It cannot be required that the philosopher should be a naturalist, and yet his co-operation in physical researches is as necessary as it is desirable. He needs not an acquaintance with details for this, but only a clear view of those conclusions where insulated facts meet.
(Johann Wolfgang von Goethe 1840/1970:283, §717)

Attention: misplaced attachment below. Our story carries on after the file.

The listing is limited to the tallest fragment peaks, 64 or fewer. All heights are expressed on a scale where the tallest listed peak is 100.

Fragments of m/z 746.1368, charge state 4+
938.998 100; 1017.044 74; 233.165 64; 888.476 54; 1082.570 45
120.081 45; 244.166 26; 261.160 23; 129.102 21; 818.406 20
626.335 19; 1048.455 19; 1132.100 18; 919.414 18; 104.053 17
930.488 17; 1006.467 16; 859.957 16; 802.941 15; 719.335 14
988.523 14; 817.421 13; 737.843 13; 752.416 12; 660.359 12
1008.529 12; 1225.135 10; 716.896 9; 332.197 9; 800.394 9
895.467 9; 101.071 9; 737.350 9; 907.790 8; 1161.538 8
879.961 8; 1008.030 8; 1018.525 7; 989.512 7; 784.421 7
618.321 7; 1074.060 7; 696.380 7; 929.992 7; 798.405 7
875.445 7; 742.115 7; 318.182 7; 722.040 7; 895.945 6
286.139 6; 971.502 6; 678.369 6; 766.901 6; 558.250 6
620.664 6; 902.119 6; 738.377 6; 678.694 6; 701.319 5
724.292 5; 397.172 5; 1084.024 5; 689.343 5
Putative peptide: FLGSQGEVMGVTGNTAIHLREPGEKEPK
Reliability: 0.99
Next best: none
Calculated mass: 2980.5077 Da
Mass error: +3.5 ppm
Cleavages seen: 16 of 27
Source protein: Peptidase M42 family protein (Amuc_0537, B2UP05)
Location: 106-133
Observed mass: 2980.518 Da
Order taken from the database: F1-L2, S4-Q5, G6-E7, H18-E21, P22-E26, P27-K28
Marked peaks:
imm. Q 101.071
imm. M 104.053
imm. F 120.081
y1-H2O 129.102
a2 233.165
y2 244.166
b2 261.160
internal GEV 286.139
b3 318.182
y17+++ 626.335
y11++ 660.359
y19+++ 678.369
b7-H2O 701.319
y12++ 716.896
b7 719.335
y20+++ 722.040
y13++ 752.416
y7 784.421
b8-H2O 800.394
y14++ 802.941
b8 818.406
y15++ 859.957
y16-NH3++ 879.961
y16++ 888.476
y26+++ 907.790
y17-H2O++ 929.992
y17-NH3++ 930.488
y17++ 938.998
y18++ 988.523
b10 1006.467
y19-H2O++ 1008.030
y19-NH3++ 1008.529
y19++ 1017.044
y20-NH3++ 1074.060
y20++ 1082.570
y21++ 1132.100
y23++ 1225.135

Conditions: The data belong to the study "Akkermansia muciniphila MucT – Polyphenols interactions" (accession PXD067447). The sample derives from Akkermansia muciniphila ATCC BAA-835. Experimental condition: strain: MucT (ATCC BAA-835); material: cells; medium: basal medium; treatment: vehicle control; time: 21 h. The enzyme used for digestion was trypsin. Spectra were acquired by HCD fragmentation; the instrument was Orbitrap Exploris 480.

Philosophical discussions about the ontology of colour typically proceed by attempting to determine whether colours can be identified with some set of perceiver-independent physical properties. Thus philosophers have argued that the colours of objects can be identified with the wavelengths of light that objects reflect (Armstrong 1968a), or with the surface spectral reflectances of objects (Hilbert 1987). This kind of view about colour is known as objectivism. The position I am calling computational objectivism results when objectivism is defended by appealing to the computational level of explanation for vision. Most philosophers since Newton's time have found objectivism to be unsatisfactory, and so have argued for some version of subjectivism. The traditional version was explored in Chapter 1; it is the view that things are coloured only in so far as they have the disposition to cause sensations of colour in a perceiver. 1 There is another version of subjectivism, however. According to this view, nothing is strictly speaking coloured at all, not even dispositionally. Rather, colours are entirely 'in the head'; they are nothing but sensations of a certain type. Colours are 'projected' on to the world, but there is no further sense in which the world is coloured (see the quotations from Gouras